disturbing, strange, hauntingly beautiful - eye-opening, really. The danish composer Bent Sørensen (*1958) won the 2018 Grawemeyer Award in music composition, a very prestigious and
lucrative prize given annually to five artists and thinkers. Promoted fields are education, ideas improving world order, religion, psychology and music composition. The presented piece is
representative of Sørensen’s work, “full of sliding, drooping, flickering motifs that conjure ghostly, nocturnal worlds of disintegration and melancholy”, as the New York Times describes it.
In all honesty, from a modest and very subjective standpoint, I admit that I would be afraid of listening to a whole concert, let alone take time to learn to play this music. It would be a case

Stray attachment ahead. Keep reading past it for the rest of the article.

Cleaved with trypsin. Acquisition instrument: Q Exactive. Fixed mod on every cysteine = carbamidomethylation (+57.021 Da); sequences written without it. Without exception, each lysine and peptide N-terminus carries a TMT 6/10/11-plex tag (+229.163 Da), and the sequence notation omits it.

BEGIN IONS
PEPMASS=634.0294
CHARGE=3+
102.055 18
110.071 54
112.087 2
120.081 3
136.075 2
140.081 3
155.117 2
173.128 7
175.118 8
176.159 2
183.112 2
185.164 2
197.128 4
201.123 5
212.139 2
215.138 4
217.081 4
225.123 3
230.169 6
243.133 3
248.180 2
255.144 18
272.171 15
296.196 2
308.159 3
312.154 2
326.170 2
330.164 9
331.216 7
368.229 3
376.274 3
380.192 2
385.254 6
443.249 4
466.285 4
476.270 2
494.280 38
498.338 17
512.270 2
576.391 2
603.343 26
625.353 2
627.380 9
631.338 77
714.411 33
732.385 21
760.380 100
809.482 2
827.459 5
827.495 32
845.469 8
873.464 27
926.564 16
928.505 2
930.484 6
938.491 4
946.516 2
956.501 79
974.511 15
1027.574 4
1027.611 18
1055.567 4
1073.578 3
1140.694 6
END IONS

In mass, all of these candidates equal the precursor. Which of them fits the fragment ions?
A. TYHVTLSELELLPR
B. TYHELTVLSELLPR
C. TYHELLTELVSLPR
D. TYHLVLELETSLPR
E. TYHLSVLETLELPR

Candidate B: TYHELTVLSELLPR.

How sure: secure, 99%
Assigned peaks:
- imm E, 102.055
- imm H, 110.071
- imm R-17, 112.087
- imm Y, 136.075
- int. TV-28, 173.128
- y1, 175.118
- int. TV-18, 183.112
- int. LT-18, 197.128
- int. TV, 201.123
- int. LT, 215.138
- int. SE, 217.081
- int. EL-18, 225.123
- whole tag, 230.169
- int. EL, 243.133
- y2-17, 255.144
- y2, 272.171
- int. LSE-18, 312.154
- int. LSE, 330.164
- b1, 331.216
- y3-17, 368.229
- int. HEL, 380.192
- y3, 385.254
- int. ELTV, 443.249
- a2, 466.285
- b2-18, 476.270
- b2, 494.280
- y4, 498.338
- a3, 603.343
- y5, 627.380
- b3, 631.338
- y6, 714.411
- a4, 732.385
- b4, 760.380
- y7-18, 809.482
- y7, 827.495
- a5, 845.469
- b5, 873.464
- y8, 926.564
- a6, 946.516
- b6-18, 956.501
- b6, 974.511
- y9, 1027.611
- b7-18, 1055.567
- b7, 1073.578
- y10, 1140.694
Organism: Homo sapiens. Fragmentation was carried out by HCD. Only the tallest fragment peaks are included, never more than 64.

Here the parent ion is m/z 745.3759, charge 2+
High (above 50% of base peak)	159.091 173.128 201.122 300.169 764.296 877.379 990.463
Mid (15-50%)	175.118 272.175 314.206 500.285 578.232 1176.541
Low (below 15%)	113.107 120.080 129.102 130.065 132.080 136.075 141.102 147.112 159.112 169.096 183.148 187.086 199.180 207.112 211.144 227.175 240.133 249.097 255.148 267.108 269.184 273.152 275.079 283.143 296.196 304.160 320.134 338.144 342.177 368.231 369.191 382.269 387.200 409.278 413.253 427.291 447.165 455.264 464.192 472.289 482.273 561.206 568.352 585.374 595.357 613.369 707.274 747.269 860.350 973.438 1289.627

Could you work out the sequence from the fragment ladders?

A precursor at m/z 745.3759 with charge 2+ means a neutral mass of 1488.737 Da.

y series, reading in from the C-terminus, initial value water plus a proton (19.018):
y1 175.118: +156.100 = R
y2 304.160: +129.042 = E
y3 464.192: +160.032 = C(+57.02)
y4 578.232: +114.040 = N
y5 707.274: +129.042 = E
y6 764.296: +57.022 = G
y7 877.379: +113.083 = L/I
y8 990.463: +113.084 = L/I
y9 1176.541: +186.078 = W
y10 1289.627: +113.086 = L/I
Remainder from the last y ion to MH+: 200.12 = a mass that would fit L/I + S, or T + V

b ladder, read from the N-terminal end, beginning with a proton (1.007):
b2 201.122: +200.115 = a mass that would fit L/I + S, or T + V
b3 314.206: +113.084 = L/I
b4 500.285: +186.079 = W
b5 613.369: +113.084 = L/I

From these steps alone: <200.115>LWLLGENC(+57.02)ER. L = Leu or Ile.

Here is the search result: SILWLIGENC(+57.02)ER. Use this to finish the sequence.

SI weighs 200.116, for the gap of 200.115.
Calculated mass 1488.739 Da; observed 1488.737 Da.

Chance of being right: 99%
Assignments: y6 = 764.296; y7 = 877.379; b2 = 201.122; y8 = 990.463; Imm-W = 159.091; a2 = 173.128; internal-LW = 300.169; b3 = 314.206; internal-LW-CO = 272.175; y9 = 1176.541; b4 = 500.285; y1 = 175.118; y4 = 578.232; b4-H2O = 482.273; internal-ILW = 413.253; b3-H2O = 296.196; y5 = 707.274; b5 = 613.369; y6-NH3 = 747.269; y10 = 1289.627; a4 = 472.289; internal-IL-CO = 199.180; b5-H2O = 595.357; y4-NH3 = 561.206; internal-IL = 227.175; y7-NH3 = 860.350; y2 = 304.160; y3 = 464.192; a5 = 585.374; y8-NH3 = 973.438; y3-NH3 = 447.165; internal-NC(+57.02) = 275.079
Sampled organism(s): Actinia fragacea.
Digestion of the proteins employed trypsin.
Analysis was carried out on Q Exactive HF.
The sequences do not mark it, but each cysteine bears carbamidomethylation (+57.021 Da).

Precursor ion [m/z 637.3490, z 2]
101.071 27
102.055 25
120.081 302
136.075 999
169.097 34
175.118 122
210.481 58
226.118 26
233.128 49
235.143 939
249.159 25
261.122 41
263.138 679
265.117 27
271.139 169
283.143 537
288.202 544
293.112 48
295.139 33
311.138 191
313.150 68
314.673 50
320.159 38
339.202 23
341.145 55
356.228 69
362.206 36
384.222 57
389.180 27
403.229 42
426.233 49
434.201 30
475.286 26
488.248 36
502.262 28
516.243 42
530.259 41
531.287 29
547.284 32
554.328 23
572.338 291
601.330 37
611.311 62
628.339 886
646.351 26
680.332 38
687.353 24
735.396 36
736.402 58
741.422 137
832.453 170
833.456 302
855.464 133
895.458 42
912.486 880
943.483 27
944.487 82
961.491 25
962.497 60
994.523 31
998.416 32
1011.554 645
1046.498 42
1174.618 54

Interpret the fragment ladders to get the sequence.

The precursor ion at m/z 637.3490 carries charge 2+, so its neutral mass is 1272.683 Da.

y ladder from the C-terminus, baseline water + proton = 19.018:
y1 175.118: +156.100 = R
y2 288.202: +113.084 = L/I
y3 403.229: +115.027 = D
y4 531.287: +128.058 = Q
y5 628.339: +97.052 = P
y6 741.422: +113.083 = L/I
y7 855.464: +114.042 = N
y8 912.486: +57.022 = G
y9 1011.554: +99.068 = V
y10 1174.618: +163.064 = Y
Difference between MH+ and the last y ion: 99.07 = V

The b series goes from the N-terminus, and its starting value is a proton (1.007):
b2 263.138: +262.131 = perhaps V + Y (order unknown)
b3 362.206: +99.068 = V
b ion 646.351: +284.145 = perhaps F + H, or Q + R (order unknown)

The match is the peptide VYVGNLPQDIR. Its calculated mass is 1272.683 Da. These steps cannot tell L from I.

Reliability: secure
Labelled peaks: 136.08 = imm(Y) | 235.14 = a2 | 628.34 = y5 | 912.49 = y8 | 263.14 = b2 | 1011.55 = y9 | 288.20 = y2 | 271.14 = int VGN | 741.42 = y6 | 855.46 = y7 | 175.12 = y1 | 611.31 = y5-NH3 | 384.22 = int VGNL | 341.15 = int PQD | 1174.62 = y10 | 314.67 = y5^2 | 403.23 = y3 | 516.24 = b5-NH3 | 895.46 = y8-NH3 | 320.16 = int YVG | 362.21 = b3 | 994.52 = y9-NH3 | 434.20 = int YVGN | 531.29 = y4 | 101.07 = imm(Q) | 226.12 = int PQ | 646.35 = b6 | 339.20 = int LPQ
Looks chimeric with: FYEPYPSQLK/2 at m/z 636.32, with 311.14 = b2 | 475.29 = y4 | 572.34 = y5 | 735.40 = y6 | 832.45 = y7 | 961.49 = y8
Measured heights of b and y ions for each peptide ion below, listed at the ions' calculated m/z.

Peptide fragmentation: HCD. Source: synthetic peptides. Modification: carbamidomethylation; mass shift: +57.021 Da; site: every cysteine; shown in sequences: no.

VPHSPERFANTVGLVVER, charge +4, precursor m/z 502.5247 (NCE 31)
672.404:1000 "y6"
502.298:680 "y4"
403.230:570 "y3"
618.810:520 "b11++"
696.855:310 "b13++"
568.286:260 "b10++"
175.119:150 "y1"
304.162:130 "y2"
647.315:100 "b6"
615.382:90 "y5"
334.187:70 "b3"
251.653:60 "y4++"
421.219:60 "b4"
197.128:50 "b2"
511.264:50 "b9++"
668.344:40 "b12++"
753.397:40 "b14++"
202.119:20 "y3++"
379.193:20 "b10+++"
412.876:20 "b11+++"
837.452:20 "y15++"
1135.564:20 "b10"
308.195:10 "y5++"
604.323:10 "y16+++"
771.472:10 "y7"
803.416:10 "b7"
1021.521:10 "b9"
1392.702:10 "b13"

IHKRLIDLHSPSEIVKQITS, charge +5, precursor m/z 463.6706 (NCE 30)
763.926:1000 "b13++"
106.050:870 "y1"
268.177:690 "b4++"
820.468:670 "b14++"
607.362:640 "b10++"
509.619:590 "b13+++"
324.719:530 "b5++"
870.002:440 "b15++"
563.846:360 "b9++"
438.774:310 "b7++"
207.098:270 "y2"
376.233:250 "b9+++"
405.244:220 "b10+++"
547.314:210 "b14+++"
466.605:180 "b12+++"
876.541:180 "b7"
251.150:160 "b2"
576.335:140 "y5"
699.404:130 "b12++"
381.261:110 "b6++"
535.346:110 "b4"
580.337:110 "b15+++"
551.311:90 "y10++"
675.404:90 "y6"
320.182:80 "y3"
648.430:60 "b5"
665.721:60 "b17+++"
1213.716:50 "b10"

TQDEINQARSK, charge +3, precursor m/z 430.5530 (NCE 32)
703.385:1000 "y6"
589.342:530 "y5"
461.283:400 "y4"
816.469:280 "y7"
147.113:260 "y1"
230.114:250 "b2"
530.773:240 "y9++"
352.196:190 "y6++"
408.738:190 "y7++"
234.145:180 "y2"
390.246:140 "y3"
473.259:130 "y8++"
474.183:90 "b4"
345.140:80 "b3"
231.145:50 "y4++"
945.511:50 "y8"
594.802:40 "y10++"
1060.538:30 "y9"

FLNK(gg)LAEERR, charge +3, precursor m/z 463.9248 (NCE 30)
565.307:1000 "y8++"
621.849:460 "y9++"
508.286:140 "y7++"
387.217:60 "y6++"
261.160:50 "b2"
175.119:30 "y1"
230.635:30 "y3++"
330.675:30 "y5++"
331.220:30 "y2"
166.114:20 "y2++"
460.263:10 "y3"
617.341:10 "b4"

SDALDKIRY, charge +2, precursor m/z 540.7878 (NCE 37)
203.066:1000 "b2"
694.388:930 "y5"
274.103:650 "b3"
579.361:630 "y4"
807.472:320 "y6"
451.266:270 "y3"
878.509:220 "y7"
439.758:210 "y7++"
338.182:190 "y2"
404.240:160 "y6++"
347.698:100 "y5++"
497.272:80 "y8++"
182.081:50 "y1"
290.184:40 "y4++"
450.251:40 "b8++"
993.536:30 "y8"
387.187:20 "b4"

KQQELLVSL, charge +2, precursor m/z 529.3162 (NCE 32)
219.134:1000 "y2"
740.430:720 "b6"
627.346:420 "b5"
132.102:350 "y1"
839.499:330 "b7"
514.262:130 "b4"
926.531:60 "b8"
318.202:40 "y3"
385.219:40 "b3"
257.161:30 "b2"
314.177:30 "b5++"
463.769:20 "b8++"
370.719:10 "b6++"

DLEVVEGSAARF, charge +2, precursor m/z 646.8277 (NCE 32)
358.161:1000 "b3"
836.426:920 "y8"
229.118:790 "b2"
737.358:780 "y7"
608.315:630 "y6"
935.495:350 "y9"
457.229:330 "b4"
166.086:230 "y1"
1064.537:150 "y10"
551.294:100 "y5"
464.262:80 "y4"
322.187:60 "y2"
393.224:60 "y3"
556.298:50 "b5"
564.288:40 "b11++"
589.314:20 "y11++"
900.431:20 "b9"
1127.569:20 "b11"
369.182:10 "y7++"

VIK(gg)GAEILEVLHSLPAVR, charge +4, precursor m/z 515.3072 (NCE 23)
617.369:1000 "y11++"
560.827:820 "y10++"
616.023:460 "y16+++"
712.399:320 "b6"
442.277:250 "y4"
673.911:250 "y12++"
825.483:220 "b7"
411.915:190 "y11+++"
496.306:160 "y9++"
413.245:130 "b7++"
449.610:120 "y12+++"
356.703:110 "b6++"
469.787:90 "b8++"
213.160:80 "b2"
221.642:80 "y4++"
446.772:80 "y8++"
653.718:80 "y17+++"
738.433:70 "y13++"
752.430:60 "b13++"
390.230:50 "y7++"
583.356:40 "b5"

of letting sleeping dogs lie - it might stir darker thoughts than I’m prepared to dig up. I wonder what you think?
What I love about the piece is its rhythm - it unfolds slowly. While strange beasts seem to awake at times, taking possession of the mood of the piece, the music floats along for quite long
periods, somewhat moodily. Which is something you don’t hear often in a jazz context, where pieces race through the alphabet, book-ending motifs and ideas and sometimes relaxing only at the
beginnings of solos.